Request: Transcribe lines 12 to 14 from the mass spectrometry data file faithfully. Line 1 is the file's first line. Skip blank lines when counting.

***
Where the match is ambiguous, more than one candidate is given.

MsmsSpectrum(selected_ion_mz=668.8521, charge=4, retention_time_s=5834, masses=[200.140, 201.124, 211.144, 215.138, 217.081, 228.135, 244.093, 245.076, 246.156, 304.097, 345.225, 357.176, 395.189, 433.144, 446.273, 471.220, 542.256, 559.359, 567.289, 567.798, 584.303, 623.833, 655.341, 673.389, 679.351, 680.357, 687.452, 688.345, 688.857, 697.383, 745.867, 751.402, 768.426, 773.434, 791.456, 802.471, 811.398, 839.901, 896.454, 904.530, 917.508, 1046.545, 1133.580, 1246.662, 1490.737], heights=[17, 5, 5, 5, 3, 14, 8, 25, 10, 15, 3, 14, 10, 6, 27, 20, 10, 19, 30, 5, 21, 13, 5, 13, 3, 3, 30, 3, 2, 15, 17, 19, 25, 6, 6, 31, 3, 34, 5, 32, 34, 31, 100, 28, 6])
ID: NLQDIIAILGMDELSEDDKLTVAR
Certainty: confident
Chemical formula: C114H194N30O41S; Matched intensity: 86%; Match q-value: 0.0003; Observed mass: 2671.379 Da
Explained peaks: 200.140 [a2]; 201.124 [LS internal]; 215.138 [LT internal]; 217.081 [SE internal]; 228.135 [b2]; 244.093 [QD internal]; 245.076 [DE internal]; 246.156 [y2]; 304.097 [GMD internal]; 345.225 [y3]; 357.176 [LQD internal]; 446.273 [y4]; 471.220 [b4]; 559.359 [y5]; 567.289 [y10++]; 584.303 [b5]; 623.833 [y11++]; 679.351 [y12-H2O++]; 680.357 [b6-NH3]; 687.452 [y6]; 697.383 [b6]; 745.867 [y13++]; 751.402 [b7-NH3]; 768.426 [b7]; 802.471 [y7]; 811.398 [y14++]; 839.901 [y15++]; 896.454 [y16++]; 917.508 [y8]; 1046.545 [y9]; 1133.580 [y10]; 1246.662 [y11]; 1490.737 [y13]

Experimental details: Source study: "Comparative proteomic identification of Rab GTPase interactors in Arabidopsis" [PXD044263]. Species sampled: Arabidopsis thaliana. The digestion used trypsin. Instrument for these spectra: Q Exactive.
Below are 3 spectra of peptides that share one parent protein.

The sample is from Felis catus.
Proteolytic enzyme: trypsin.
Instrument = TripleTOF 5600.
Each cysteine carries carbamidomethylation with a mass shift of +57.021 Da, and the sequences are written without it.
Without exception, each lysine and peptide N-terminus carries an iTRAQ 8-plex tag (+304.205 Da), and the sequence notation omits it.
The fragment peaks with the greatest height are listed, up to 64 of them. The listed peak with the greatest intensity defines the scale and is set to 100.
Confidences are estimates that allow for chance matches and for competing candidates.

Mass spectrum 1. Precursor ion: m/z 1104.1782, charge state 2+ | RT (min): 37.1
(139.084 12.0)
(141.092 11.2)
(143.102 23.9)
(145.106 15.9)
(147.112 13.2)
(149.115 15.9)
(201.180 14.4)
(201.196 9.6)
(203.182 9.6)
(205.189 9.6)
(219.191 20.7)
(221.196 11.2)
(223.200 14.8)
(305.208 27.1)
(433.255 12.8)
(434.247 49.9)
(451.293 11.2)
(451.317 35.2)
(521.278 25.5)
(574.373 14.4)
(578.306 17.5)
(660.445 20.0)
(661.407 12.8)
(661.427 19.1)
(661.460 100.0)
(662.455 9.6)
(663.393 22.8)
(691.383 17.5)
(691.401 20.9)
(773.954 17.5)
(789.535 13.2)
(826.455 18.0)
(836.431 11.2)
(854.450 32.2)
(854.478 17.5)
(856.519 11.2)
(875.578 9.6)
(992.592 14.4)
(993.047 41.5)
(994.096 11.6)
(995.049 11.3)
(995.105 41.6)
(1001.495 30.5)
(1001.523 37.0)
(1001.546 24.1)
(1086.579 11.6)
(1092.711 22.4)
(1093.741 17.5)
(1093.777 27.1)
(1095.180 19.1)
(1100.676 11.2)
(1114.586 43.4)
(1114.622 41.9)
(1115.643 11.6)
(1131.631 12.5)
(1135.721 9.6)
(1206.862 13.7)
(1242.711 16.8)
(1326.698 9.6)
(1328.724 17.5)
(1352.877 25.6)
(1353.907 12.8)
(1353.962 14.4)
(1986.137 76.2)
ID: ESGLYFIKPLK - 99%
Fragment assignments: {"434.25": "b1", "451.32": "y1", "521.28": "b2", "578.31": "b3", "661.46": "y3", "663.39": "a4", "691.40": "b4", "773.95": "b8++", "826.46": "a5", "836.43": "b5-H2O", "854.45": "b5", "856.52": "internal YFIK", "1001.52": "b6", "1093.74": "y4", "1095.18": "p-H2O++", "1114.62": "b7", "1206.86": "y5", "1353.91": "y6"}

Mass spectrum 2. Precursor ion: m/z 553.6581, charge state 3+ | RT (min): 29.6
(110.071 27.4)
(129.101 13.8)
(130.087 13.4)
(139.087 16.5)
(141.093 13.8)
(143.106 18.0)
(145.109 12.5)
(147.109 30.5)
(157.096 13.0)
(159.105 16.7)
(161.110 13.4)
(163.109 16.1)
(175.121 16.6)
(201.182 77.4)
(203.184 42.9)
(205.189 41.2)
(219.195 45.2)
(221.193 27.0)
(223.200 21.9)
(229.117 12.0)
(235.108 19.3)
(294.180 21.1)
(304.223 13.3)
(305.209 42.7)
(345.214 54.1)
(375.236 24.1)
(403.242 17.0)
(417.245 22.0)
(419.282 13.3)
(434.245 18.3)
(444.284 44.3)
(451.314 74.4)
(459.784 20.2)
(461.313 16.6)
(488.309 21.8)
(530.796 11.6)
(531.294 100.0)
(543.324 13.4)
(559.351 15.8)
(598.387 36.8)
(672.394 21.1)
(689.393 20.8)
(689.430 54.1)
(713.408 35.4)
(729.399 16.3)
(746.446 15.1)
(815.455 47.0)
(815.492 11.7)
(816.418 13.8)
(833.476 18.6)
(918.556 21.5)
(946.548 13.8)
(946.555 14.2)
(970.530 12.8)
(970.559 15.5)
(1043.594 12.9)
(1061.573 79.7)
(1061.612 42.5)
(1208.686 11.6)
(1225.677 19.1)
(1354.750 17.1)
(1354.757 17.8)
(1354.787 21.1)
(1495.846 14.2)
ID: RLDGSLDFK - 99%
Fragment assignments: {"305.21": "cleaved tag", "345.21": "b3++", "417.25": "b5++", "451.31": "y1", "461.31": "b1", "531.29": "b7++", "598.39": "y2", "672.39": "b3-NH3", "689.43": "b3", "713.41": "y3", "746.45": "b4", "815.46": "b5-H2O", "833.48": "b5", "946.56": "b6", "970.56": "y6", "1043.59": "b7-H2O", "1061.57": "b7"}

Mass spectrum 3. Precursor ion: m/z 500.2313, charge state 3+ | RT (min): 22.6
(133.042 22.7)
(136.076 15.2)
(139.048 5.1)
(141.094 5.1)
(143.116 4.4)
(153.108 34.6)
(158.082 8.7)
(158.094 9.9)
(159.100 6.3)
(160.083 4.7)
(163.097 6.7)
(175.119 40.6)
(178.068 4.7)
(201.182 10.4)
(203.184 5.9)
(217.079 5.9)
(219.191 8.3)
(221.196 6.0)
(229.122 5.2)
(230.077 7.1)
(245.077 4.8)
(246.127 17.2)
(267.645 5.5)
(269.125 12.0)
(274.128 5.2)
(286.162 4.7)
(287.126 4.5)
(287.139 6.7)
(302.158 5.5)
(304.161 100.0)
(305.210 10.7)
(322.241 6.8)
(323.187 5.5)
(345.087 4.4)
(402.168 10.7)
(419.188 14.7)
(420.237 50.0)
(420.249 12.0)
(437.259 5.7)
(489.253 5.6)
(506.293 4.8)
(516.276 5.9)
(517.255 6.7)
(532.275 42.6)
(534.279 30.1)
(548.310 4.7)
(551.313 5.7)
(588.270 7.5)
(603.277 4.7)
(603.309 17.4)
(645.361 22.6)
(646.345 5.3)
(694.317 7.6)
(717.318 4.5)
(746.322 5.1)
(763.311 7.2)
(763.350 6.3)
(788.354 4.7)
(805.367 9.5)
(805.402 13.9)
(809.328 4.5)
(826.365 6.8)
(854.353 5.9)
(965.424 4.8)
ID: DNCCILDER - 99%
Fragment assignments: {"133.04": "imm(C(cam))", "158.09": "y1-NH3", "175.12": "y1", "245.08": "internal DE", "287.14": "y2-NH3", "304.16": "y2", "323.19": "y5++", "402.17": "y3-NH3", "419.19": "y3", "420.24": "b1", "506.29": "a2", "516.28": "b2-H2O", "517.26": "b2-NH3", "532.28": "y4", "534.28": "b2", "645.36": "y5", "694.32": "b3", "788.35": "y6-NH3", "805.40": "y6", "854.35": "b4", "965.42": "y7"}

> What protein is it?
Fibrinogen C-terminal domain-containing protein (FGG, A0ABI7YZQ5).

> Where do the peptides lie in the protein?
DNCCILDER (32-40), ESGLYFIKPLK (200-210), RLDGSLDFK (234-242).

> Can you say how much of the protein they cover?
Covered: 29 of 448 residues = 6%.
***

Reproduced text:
Each cysteine carries carbamidomethylation with a mass shift of +57.021 Da, and the sequences are written without it.
Without exception, each lysine and peptide N-terminus carries an iTRAQ 8-plex tag (+304.205 Da), and the sequence notation omits it.
The fragment peaks with the greatest height are listed, up to 64 of them. The listed peak with the greatest intensity defines the scale and is set to 100.